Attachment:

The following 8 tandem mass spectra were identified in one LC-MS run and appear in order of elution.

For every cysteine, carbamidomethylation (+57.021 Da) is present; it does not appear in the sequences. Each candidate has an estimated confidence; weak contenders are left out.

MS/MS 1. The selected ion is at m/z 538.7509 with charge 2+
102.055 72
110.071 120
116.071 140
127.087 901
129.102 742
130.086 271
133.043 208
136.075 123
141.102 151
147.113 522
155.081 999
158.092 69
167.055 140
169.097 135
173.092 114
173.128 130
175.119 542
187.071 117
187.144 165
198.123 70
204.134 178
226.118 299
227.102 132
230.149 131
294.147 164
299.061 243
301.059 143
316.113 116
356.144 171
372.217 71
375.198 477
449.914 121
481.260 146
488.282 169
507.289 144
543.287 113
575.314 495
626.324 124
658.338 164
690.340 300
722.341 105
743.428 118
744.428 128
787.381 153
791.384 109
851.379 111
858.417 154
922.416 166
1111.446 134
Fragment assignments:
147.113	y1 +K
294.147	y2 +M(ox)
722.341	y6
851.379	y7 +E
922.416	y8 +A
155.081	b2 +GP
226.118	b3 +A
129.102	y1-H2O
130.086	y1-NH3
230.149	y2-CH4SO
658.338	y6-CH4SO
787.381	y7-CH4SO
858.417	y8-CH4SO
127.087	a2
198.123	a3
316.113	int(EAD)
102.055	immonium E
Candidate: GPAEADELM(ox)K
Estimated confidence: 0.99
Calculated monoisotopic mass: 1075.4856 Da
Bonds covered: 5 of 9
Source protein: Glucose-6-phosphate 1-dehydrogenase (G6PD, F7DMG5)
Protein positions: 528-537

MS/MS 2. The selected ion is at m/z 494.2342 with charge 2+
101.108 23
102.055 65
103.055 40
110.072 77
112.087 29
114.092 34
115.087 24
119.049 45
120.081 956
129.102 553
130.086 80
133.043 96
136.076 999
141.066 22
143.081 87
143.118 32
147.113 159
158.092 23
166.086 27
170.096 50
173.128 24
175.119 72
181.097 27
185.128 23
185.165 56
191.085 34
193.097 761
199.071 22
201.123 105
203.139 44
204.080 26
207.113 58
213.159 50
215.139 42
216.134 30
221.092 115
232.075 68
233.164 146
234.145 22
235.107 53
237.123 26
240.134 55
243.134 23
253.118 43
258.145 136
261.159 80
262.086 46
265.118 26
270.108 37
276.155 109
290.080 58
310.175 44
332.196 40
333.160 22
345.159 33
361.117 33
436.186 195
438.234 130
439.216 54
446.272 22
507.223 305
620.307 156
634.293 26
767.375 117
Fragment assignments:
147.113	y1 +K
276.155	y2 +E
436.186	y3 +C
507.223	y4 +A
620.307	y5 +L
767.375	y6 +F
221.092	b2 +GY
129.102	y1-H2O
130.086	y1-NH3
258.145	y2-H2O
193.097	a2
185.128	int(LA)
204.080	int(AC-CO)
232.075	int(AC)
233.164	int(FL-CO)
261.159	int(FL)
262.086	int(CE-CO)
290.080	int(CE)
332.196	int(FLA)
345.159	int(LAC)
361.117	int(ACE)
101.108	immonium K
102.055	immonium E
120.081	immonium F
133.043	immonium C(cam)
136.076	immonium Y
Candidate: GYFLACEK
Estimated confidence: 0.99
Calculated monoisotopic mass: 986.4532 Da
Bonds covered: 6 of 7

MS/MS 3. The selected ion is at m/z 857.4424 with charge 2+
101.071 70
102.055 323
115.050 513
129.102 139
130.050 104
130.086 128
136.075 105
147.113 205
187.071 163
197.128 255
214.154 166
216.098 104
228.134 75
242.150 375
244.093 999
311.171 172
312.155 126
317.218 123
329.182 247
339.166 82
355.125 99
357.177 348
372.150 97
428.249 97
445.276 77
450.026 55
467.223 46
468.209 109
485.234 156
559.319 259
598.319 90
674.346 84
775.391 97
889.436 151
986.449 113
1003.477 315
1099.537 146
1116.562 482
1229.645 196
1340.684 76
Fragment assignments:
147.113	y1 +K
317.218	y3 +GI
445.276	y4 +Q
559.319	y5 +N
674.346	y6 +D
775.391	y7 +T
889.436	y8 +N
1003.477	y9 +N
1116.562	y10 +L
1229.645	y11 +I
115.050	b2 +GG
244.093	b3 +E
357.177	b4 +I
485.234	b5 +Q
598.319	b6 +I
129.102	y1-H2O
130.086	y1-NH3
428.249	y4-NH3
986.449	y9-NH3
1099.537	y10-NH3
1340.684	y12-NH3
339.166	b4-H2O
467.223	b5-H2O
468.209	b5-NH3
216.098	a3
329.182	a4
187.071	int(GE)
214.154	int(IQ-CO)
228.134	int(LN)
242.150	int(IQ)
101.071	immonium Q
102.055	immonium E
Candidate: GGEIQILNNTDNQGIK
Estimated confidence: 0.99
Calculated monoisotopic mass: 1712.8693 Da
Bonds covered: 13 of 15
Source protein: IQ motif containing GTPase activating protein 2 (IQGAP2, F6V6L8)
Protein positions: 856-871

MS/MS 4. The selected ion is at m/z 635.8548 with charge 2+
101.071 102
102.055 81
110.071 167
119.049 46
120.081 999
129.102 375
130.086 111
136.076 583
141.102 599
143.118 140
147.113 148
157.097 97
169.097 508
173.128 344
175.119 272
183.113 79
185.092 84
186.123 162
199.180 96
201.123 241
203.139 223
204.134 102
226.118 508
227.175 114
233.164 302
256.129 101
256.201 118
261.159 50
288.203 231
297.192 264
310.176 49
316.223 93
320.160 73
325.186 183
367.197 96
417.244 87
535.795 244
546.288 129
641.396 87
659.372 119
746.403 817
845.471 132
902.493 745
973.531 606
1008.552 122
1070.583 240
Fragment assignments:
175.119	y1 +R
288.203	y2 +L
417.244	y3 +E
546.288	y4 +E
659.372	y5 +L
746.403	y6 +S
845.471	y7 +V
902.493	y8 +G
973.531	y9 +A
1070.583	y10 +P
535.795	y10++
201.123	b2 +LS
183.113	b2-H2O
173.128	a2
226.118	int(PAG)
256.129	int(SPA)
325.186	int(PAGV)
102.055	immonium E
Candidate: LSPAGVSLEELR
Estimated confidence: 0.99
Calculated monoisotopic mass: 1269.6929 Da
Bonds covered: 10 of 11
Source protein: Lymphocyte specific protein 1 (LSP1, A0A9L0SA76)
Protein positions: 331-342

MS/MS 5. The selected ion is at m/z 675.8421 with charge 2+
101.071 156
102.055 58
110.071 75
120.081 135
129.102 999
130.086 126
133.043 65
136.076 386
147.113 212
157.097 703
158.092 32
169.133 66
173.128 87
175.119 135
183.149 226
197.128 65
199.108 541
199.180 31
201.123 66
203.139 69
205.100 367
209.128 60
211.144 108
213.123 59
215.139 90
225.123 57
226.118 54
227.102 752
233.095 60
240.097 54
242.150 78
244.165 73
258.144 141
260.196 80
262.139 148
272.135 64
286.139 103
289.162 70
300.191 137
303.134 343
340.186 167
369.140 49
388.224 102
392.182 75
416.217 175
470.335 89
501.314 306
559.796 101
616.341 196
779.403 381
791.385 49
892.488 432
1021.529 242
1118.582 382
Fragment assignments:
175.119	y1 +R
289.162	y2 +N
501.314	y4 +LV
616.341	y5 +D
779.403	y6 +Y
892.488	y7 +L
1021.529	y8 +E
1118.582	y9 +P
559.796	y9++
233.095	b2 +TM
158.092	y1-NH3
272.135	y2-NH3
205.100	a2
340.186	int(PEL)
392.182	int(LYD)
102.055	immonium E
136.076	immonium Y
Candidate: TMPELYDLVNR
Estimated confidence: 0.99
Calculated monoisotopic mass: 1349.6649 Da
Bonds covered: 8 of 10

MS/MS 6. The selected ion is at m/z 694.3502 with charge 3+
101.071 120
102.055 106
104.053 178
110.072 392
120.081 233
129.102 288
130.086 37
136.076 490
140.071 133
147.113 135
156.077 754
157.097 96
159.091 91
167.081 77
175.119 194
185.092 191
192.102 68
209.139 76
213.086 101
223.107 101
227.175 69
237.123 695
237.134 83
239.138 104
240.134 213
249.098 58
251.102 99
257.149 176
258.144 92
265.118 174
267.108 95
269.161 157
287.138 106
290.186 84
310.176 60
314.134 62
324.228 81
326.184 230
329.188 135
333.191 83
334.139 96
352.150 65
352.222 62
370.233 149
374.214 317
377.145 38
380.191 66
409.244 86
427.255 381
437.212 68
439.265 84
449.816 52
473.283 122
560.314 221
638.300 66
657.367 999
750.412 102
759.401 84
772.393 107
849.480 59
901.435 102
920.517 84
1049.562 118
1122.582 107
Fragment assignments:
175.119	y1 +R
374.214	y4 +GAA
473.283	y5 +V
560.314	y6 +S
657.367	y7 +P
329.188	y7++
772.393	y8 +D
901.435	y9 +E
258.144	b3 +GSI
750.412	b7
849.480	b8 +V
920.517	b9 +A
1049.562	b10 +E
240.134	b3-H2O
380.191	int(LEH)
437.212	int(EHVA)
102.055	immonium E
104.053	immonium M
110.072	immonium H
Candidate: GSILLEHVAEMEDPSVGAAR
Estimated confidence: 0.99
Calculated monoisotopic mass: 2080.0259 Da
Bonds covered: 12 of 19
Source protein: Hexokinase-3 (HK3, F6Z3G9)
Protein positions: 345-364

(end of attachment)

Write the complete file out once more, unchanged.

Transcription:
The following 8 tandem mass spectra were identified in one LC-MS run and appear in order of elution.

For every cysteine, carbamidomethylation (+57.021 Da) is present; it does not appear in the sequences. Each candidate has an estimated confidence; weak contenders are left out.

MS/MS 1. The selected ion is at m/z 538.7509 with charge 2+
102.055 72
110.071 120
116.071 140
127.087 901
129.102 742
130.086 271
133.043 208
136.075 123
141.102 151
147.113 522
155.081 999
158.092 69
167.055 140
169.097 135
173.092 114
173.128 130
175.119 542
187.071 117
187.144 165
198.123 70
204.134 178
226.118 299
227.102 132
230.149 131
294.147 164
299.061 243
301.059 143
316.113 116
356.144 171
372.217 71
375.198 477
449.914 121
481.260 146
488.282 169
507.289 144
543.287 113
575.314 495
626.324 124
658.338 164
690.340 300
722.341 105
743.428 118
744.428 128
787.381 153
791.384 109
851.379 111
858.417 154
922.416 166
1111.446 134
Fragment assignments:
147.113	y1 +K
294.147	y2 +M(ox)
722.341	y6
851.379	y7 +E
922.416	y8 +A
155.081	b2 +GP
226.118	b3 +A
129.102	y1-H2O
130.086	y1-NH3
230.149	y2-CH4SO
658.338	y6-CH4SO
787.381	y7-CH4SO
858.417	y8-CH4SO
127.087	a2
198.123	a3
316.113	int(EAD)
102.055	immonium E
Candidate: GPAEADELM(ox)K
Estimated confidence: 0.99
Calculated monoisotopic mass: 1075.4856 Da
Bonds covered: 5 of 9
Source protein: Glucose-6-phosphate 1-dehydrogenase (G6PD, F7DMG5)
Protein positions: 528-537

MS/MS 2. The selected ion is at m/z 494.2342 with charge 2+
101.108 23
102.055 65
103.055 40
110.072 77
112.087 29
114.092 34
115.087 24
119.049 45
120.081 956
129.102 553
130.086 80
133.043 96
136.076 999
141.066 22
143.081 87
143.118 32
147.113 159
158.092 23
166.086 27
170.096 50
173.128 24
175.119 72
181.097 27
185.128 23
185.165 56
191.085 34
193.097 761
199.071 22
201.123 105
203.139 44
204.080 26
207.113 58
213.159 50
215.139 42
216.134 30
221.092 115
232.075 68
233.164 146
234.145 22
235.107 53
237.123 26
240.134 55
243.134 23
253.118 43
258.145 136
261.159 80
262.086 46
265.118 26
270.108 37
276.155 109
290.080 58
310.175 44
332.196 40
333.160 22
345.159 33
361.117 33
436.186 195
438.234 130
439.216 54
446.272 22
507.223 305
620.307 156
634.293 26
767.375 117
Fragment assignments:
147.113	y1 +K
276.155	y2 +E
436.186	y3 +C
507.223	y4 +A
620.307	y5 +L
767.375	y6 +F
221.092	b2 +GY
129.102	y1-H2O
130.086	y1-NH3
258.145	y2-H2O
193.097	a2
185.128	int(LA)
204.080	int(AC-CO)
232.075	int(AC)
233.164	int(FL-CO)
261.159	int(FL)
262.086	int(CE-CO)
290.080	int(CE)
332.196	int(FLA)
345.159	int(LAC)
361.117	int(ACE)
101.108	immonium K
102.055	immonium E
120.081	immonium F
133.043	immonium C(cam)
136.076	immonium Y
Candidate: GYFLACEK
Estimated confidence: 0.99
Calculated monoisotopic mass: 986.4532 Da
Bonds covered: 6 of 7

MS/MS 3. The selected ion is at m/z 857.4424 with charge 2+
101.071 70
102.055 323
115.050 513
129.102 139
130.050 104
130.086 128
136.075 105
147.113 205
187.071 163
197.128 255
214.154 166
216.098 104
228.134 75
242.150 375
244.093 999
311.171 172
312.155 126
317.218 123
329.182 247
339.166 82
355.125 99
357.177 348
372.150 97
428.249 97
445.276 77
450.026 55
467.223 46
468.209 109
485.234 156
559.319 259
598.319 90
674.346 84
775.391 97
889.436 151
986.449 113
1003.477 315
1099.537 146
1116.562 482
1229.645 196
1340.684 76
Fragment assignments:
147.113	y1 +K
317.218	y3 +GI
445.276	y4 +Q
559.319	y5 +N
674.346	y6 +D
775.391	y7 +T
889.436	y8 +N
1003.477	y9 +N
1116.562	y10 +L
1229.645	y11 +I
115.050	b2 +GG
244.093	b3 +E
357.177	b4 +I
485.234	b5 +Q
598.319	b6 +I
129.102	y1-H2O
130.086	y1-NH3
428.249	y4-NH3
986.449	y9-NH3
1099.537	y10-NH3
1340.684	y12-NH3
339.166	b4-H2O
467.223	b5-H2O
468.209	b5-NH3
216.098	a3
329.182	a4
187.071	int(GE)
214.154	int(IQ-CO)
228.134	int(LN)
242.150	int(IQ)
101.071	immonium Q
102.055	immonium E
Candidate: GGEIQILNNTDNQGIK
Estimated confidence: 0.99
Calculated monoisotopic mass: 1712.8693 Da
Bonds covered: 13 of 15
Source protein: IQ motif containing GTPase activating protein 2 (IQGAP2, F6V6L8)
Protein positions: 856-871

MS/MS 4. The selected ion is at m/z 635.8548 with charge 2+
101.071 102
102.055 81
110.071 167
119.049 46
120.081 999
129.102 375
130.086 111
136.076 583
141.102 599
143.118 140
147.113 148
157.097 97
169.097 508
173.128 344
175.119 272
183.113 79
185.092 84
186.123 162
199.180 96
201.123 241
203.139 223
204.134 102
226.118 508
227.175 114
233.164 302
256.129 101
256.201 118
261.159 50
288.203 231
297.192 264
310.176 49
316.223 93
320.160 73
325.186 183
367.197 96
417.244 87
535.795 244
546.288 129
641.396 87
659.372 119
746.403 817
845.471 132
902.493 745
973.531 606
1008.552 122
1070.583 240
Fragment assignments:
175.119	y1 +R
288.203	y2 +L
417.244	y3 +E
546.288	y4 +E
659.372	y5 +L
746.403	y6 +S
845.471	y7 +V
902.493	y8 +G
973.531	y9 +A
1070.583	y10 +P
535.795	y10++
201.123	b2 +LS
183.113	b2-H2O
173.128	a2
226.118	int(PAG)
256.129	int(SPA)
325.186	int(PAGV)
102.055	immonium E
Candidate: LSPAGVSLEELR
Estimated confidence: 0.99
Calculated monoisotopic mass: 1269.6929 Da
Bonds covered: 10 of 11
Source protein: Lymphocyte specific protein 1 (LSP1, A0A9L0SA76)
Protein positions: 331-342

MS/MS 5. The selected ion is at m/z 675.8421 with charge 2+
101.071 156
102.055 58
110.071 75
120.081 135
129.102 999
130.086 126
133.043 65
136.076 386
147.113 212
157.097 703
158.092 32
169.133 66
173.128 87
175.119 135
183.149 226
197.128 65
199.108 541
199.180 31
201.123 66
203.139 69
205.100 367
209.128 60
211.144 108
213.123 59
215.139 90
225.123 57
226.118 54
227.102 752
233.095 60
240.097 54
242.150 78
244.165 73
258.144 141
260.196 80
262.139 148
272.135 64
286.139 103
289.162 70
300.191 137
303.134 343
340.186 167
369.140 49
388.224 102
392.182 75
416.217 175
470.335 89
501.314 306
559.796 101
616.341 196
779.403 381
791.385 49
892.488 432
1021.529 242
1118.582 382
Fragment assignments:
175.119	y1 +R
289.162	y2 +N
501.314	y4 +LV
616.341	y5 +D
779.403	y6 +Y
892.488	y7 +L
1021.529	y8 +E
1118.582	y9 +P
559.796	y9++
233.095	b2 +TM
158.092	y1-NH3
272.135	y2-NH3
205.100	a2
340.186	int(PEL)
392.182	int(LYD)
102.055	immonium E
136.076	immonium Y
Candidate: TMPELYDLVNR
Estimated confidence: 0.99
Calculated monoisotopic mass: 1349.6649 Da
Bonds covered: 8 of 10

MS/MS 6. The selected ion is at m/z 694.3502 with charge 3+
101.071 120
102.055 106
104.053 178
110.072 392
120.081 233
129.102 288
130.086 37
136.076 490
140.071 133
147.113 135
156.077 754
157.097 96
159.091 91
167.081 77
175.119 194
185.092 191
192.102 68
209.139 76
213.086 101
223.107 101
227.175 69
237.123 695
237.134 83
239.138 104
240.134 213
249.098 58
251.102 99
257.149 176
258.144 92
265.118 174
267.108 95
269.161 157
287.138 106
290.186 84
310.176 60
314.134 62
324.228 81
326.184 230
329.188 135
333.191 83
334.139 96
352.150 65
352.222 62
370.233 149
374.214 317
377.145 38
380.191 66
409.244 86
427.255 381
437.212 68
439.265 84
449.816 52
473.283 122
560.314 221
638.300 66
657.367 999
750.412 102
759.401 84
772.393 107
849.480 59
901.435 102
920.517 84
1049.562 118
1122.582 107
Fragment assignments:
175.119	y1 +R
374.214	y4 +GAA
473.283	y5 +V
560.314	y6 +S
657.367	y7 +P
329.188	y7++
772.393	y8 +D
901.435	y9 +E
258.144	b3 +GSI
750.412	b7
849.480	b8 +V
920.517	b9 +A
1049.562	b10 +E
240.134	b3-H2O
380.191	int(LEH)
437.212	int(EHVA)
102.055	immonium E
104.053	immonium M
110.072	immonium H
Candidate: GSILLEHVAEMEDPSVGAAR
Estimated confidence: 0.99
Calculated monoisotopic mass: 2080.0259 Da
Bonds covered: 12 of 19
Source protein: Hexokinase-3 (HK3, F6Z3G9)
Protein positions: 345-364